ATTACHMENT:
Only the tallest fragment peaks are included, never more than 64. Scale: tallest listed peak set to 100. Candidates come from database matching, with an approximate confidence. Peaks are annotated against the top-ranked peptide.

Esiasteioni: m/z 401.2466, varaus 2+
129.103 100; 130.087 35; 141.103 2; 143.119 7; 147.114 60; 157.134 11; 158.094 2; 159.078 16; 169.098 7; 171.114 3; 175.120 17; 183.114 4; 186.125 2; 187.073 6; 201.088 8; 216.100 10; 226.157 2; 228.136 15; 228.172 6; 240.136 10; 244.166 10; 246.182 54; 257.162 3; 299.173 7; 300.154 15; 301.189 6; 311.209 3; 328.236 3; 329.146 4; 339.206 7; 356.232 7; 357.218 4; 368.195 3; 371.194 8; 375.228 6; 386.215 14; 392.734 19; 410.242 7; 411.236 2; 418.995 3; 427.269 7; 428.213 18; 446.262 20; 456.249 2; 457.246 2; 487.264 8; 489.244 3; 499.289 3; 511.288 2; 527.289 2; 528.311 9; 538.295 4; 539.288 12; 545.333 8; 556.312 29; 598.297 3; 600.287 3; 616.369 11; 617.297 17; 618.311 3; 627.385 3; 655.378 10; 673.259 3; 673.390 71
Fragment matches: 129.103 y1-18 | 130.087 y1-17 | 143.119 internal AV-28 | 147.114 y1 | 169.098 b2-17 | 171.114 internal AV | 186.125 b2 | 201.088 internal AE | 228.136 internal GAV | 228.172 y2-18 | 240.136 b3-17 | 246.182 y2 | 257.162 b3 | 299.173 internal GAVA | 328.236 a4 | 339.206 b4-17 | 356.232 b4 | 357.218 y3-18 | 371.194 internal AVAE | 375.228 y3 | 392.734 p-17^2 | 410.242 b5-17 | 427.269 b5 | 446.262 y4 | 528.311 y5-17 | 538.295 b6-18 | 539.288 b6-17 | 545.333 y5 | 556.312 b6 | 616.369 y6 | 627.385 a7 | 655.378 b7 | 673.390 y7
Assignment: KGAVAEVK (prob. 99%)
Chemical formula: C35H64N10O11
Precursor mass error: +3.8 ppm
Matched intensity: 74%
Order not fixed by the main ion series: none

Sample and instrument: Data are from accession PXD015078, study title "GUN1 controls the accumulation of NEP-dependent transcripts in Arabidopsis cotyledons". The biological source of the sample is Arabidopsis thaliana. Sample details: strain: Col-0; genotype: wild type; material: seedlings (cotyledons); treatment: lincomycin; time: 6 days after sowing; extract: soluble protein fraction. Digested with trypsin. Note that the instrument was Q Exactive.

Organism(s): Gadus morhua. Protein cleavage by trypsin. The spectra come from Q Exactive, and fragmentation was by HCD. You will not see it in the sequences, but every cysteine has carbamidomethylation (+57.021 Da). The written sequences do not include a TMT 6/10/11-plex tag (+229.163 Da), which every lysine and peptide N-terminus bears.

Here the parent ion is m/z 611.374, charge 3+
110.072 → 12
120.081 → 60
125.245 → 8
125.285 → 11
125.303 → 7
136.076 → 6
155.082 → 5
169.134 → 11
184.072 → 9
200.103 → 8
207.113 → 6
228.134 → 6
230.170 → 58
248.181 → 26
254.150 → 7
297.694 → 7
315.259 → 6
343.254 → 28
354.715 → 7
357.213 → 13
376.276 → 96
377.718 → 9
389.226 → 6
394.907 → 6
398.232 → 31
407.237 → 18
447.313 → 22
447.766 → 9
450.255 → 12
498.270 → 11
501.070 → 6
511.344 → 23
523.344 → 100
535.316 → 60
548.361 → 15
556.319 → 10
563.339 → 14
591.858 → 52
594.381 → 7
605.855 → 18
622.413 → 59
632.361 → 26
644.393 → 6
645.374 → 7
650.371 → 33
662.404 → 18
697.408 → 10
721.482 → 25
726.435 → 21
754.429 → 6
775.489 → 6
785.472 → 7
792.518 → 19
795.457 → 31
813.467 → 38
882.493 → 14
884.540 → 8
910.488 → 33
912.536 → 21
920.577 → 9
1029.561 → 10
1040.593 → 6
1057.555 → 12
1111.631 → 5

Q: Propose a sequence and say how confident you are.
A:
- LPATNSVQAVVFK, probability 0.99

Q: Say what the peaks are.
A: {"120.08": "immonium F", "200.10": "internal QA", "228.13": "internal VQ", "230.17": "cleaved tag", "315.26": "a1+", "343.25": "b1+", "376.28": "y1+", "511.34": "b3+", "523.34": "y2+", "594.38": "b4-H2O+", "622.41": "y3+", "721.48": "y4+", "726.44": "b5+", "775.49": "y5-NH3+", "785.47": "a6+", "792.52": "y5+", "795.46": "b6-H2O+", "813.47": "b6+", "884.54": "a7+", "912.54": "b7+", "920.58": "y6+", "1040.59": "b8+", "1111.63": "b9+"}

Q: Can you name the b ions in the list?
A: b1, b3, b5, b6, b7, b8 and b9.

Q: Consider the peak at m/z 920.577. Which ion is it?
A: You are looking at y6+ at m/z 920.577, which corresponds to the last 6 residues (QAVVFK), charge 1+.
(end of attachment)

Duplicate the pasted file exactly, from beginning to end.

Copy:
Only the tallest fragment peaks are included, never more than 64. Scale: tallest listed peak set to 100. Candidates come from database matching, with an approximate confidence. Peaks are annotated against the top-ranked peptide.

Esiasteioni: m/z 401.2466, varaus 2+
129.103 100; 130.087 35; 141.103 2; 143.119 7; 147.114 60; 157.134 11; 158.094 2; 159.078 16; 169.098 7; 171.114 3; 175.120 17; 183.114 4; 186.125 2; 187.073 6; 201.088 8; 216.100 10; 226.157 2; 228.136 15; 228.172 6; 240.136 10; 244.166 10; 246.182 54; 257.162 3; 299.173 7; 300.154 15; 301.189 6; 311.209 3; 328.236 3; 329.146 4; 339.206 7; 356.232 7; 357.218 4; 368.195 3; 371.194 8; 375.228 6; 386.215 14; 392.734 19; 410.242 7; 411.236 2; 418.995 3; 427.269 7; 428.213 18; 446.262 20; 456.249 2; 457.246 2; 487.264 8; 489.244 3; 499.289 3; 511.288 2; 527.289 2; 528.311 9; 538.295 4; 539.288 12; 545.333 8; 556.312 29; 598.297 3; 600.287 3; 616.369 11; 617.297 17; 618.311 3; 627.385 3; 655.378 10; 673.259 3; 673.390 71
Fragment matches: 129.103 y1-18 | 130.087 y1-17 | 143.119 internal AV-28 | 147.114 y1 | 169.098 b2-17 | 171.114 internal AV | 186.125 b2 | 201.088 internal AE | 228.136 internal GAV | 228.172 y2-18 | 240.136 b3-17 | 246.182 y2 | 257.162 b3 | 299.173 internal GAVA | 328.236 a4 | 339.206 b4-17 | 356.232 b4 | 357.218 y3-18 | 371.194 internal AVAE | 375.228 y3 | 392.734 p-17^2 | 410.242 b5-17 | 427.269 b5 | 446.262 y4 | 528.311 y5-17 | 538.295 b6-18 | 539.288 b6-17 | 545.333 y5 | 556.312 b6 | 616.369 y6 | 627.385 a7 | 655.378 b7 | 673.390 y7
Assignment: KGAVAEVK (prob. 99%)
Chemical formula: C35H64N10O11
Precursor mass error: +3.8 ppm
Matched intensity: 74%
Order not fixed by the main ion series: none

Sample and instrument: Data are from accession PXD015078, study title "GUN1 controls the accumulation of NEP-dependent transcripts in Arabidopsis cotyledons". The biological source of the sample is Arabidopsis thaliana. Sample details: strain: Col-0; genotype: wild type; material: seedlings (cotyledons); treatment: lincomycin; time: 6 days after sowing; extract: soluble protein fraction. Digested with trypsin. Note that the instrument was Q Exactive.

Organism(s): Gadus morhua. Protein cleavage by trypsin. The spectra come from Q Exactive, and fragmentation was by HCD. You will not see it in the sequences, but every cysteine has carbamidomethylation (+57.021 Da). The written sequences do not include a TMT 6/10/11-plex tag (+229.163 Da), which every lysine and peptide N-terminus bears.

Here the parent ion is m/z 611.374, charge 3+
110.072 → 12
120.081 → 60
125.245 → 8
125.285 → 11
125.303 → 7
136.076 → 6
155.082 → 5
169.134 → 11
184.072 → 9
200.103 → 8
207.113 → 6
228.134 → 6
230.170 → 58
248.181 → 26
254.150 → 7
297.694 → 7
315.259 → 6
343.254 → 28
354.715 → 7
357.213 → 13
376.276 → 96
377.718 → 9
389.226 → 6
394.907 → 6
398.232 → 31
407.237 → 18
447.313 → 22
447.766 → 9
450.255 → 12
498.270 → 11
501.070 → 6
511.344 → 23
523.344 → 100
535.316 → 60
548.361 → 15
556.319 → 10
563.339 → 14
591.858 → 52
594.381 → 7
605.855 → 18
622.413 → 59
632.361 → 26
644.393 → 6
645.374 → 7
650.371 → 33
662.404 → 18
697.408 → 10
721.482 → 25
726.435 → 21
754.429 → 6
775.489 → 6
785.472 → 7
792.518 → 19
795.457 → 31
813.467 → 38
882.493 → 14
884.540 → 8
910.488 → 33
912.536 → 21
920.577 → 9
1029.561 → 10
1040.593 → 6
1057.555 → 12
1111.631 → 5

Q: Propose a sequence and say how confident you are.
A:
- LPATNSVQAVVFK, probability 0.99

Q: Say what the peaks are.
A: {"120.08": "immonium F", "200.10": "internal QA", "228.13": "internal VQ", "230.17": "cleaved tag", "315.26": "a1+", "343.25": "b1+", "376.28": "y1+", "511.34": "b3+", "523.34": "y2+", "594.38": "b4-H2O+", "622.41": "y3+", "721.48": "y4+", "726.44": "b5+", "775.49": "y5-NH3+", "785.47": "a6+", "792.52": "y5+", "795.46": "b6-H2O+", "813.47": "b6+", "884.54": "a7+", "912.54": "b7+", "920.58": "y6+", "1040.59": "b8+", "1111.63": "b9+"}

Q: Can you name the b ions in the list?
A: b1, b3, b5, b6, b7, b8 and b9.

Q: Consider the peak at m/z 920.577. Which ion is it?
A: You are looking at y6+ at m/z 920.577, which corresponds to the last 6 residues (QAVVFK), charge 1+.